"..and I'm the greatest bass player in the world."
Big words, eh?
Jaco Pastorius didn't just make himself known by sharing the above statement with everyone who'd listen, however: he was (and remains) an unparalleled musical giant because it was quite simply the truth. The first track of his self-titled debut alone is a stunning jaw-dropper, a bare-bones rearrangement of Miles Davis's "Donna Lee" where Jaco's bass handles all the voices and harmonies in one unbelievable tasty dance of fretwork. (Maybe that's not the best word since his trademark bass had its frets removed, but nevermind.) Jaco's onmivorous musical mind meant that he wasn't content just to become a virtuoso player; he brought the bass to lead-instrument possibilities it had never seen before and his talents extended to brilliant composition & arrangements as well. Add to that the fact that he was 24 years old when this album saw the light of day, and.. the mind just boggles.
Besides that scorching opener, this disc offers a wildly colorful ride with a different face and mood for each track. "Come On, Come Over" is 70s soul/funk with Sam & Dave dropping in for the album's only vocals. "Continuum" and "Portrait of Tracy" are gorgeous ballads.. the former a small-band gem with the bass as lead voice, the latter a breathtaking solo. "Okonkole Y Trompa" is groovy and mysterious with perhaps a hint of some kind of black magic; "Opus Pocus" is a slow-bouncing tropical romp full of steel drums and some (perhaps dated) electric piano. "Cha-Cha" continues that feeling, replacing those tones with some sprite-like piccolo and flute that flit exuberantly all over the place, not to mention some brilliant Herbie Hancock piano work. "Forgotten Love" adds to the somewhat-overdone factor with a seventeen-piece string section backing Hancock (JP doesn't play), but it shows off Jaco's skills as a writer perhaps more than any other selection here. Through it all the bass playing is phenomenal and unmatched, whether he's blending with the crowd or coming out in front to let his instrumental voice soar.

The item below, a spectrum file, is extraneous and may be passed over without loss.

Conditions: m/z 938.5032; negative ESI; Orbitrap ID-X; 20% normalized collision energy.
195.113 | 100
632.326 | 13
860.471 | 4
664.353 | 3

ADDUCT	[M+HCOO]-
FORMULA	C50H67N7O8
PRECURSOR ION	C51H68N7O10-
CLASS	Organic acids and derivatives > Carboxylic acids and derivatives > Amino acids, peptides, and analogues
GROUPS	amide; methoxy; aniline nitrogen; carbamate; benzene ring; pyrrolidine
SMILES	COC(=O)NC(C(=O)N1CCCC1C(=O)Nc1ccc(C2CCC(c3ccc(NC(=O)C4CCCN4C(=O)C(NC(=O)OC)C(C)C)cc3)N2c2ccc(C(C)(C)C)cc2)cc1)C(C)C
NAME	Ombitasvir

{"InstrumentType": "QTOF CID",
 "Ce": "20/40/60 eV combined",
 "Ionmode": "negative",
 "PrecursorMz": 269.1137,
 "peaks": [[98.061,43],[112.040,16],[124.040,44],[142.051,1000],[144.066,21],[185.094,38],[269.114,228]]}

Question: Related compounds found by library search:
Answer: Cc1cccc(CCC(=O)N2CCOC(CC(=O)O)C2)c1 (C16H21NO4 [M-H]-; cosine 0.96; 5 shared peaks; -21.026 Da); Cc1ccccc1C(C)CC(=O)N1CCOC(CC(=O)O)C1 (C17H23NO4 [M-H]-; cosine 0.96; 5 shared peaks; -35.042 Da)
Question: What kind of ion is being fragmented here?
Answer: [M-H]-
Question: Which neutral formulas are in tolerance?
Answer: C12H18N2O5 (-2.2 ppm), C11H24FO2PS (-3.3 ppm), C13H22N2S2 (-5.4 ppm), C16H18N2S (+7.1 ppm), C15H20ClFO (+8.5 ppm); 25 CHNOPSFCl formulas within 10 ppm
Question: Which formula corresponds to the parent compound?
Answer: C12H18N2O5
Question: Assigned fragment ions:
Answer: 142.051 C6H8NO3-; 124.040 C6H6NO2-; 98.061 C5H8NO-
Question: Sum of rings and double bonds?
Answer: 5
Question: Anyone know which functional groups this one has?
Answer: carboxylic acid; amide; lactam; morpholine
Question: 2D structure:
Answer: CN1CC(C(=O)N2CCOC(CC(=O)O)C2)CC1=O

The mood overall is largely tropical (there are plenty of congas), and the prevailing spirit is one of joy and playfulness. If its electric-piano tones and occasionally overdone strings might make it sound somewhat dated in spots, I for one don't hold that against it. The level of sheer creativity and brilliance that went into making this album.. not to mention the virtuosity to pull it all off and the collective straightforwardness to avoid sounding flashy or pretentious.. shouldn't be missed. If you want more of an electric fusion experience you can go for Word of Mouth or the Birthday Concert disc also, but if you want a variety-packed glimpse into the development of a musical genius and don't mind some decidedly 70s elements, pop for this LP and prepare to get carried away. Opus Pocus